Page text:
By Christo Weideman
Christo Weideman is a seasoned banker with extensive franchise experience. He is also a Business Associate at Global Business Holdings and a member of the South African Council for the Property Valuers Profession.
In continuation of the previous article. The parting essential component was that the buyer acquires future profits. The question now is: How do profits lead back to an acquisition price?
A profit multiplier is often used in the process of attaching a value to a businesse, more often than not in the franchise space. As a general rule of thumb, the average monthly net profit achieved is multiplied with a factor from 24 to 36. This factor refers back to months. So this means that using the multiplier, the average net profit achieved, should add back to an amount very close to what was paid for the business in the first place. The owner therefore recoups the initial investment over a period of 24 – 36 months. Again, this factor is linked to the goodwill, value of the brand, the location, the costs to revamp (if required or already done), and importantly how effective the business is managed. This multiplier is sometimes confused with breakeven turnover. Breakeven turnover is the turnover that should be achieved to cover all the expenses of the business. The time taken to achieve breakeven turnover is normally between 15 – 18 months.
An example to explain the net profit multiplier.
Let’s say the average net profit of a business is R45,000 per month. The business was acquired for R1,500,000. If the net profit is divided by the acquisition price, it results in a number of 33,3 . This means that the owner will recoup the initial investment within a period of 33,3 months. Please bear in mind that this number cannot be used in isolation. It is recommended to look at what the average factor used in the industry is. This is a way to cross-check the accuracy of the number and refers back to a common method used in the industry referred to as comparable sales or market sales.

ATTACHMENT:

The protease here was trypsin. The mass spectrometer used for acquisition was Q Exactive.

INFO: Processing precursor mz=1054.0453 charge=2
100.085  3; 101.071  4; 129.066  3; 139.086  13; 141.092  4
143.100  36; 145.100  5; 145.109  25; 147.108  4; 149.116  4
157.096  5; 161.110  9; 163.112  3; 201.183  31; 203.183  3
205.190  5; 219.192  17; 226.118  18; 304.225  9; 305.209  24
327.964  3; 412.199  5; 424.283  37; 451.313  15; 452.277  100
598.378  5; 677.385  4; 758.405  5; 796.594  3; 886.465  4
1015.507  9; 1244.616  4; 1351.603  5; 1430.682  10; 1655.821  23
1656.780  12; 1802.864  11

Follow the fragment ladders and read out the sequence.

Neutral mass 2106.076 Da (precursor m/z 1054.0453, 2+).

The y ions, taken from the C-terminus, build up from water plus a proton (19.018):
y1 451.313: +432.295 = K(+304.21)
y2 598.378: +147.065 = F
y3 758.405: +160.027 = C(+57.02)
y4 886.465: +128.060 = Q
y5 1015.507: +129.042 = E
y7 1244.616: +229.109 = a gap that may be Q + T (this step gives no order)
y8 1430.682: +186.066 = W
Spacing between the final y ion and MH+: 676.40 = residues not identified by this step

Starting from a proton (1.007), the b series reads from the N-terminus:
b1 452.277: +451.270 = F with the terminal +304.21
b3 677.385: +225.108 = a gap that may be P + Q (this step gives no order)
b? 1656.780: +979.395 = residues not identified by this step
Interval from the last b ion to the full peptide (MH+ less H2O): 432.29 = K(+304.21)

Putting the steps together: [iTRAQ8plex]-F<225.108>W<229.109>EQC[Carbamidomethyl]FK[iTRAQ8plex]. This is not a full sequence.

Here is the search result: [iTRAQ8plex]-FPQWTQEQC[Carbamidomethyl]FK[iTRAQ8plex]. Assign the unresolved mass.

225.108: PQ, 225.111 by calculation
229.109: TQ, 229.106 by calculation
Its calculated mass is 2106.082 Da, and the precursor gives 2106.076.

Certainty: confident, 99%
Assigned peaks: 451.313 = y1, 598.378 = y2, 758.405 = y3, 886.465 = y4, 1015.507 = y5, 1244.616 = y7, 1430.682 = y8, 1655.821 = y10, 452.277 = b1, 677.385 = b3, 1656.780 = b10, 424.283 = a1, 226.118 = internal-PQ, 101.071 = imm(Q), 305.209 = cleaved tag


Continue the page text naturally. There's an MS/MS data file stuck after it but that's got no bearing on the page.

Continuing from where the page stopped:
Other methods of business valuation
A number of articles have been written about the methods of valuation for businesses. The discussions will not be repeated, but as a reminder common methods used are:
- Market approach or comparable (recent sales) method. This method is often used for residential and commercial properties where information is available. This method uses identifiable reference points such as size/income per square meter.
- Income approach or often referred to as discounted cashflow analysis. This is appropriate for income generating entities, for example a commercial property with lease agreements. It is also used for businesses during the sale of a going concern. Because not all businesses are equal in all aspects, it is reliant on verifiable financial statements.
- The cost approach looks at what it cost to establish the business or property in the first place and if it had to be replaced. It is often used to get to a replacement value for insurance purposes.
What about the turnover–based multiplier effect?
A number of businesses, especially in the retail space, use multiples of turnover to determine a price. Remember, this multiplier is used as a rule of thumb to quickly get to a pre-determined value. This is however only an indicative price. All the methods and factors discussed above could have an influence on the actual price. Just to recap, it will be the location, age of business, whether it was revamped recently or in dire need of a revamp, the rent levels, and most importantly whether it is a going concern or not. If it is not trading, it is not a going concern.
Willing buyer, willing seller
There are many more methods such as return on investment, payback method, price-earnings multiple or even extra-earning potential. The methods used will have differing answers and all depend on why it is done, by whom the value is determined and how it is done.
Just remember. The final price paid is established through negotiation between a willing and able buyer and a willing seller.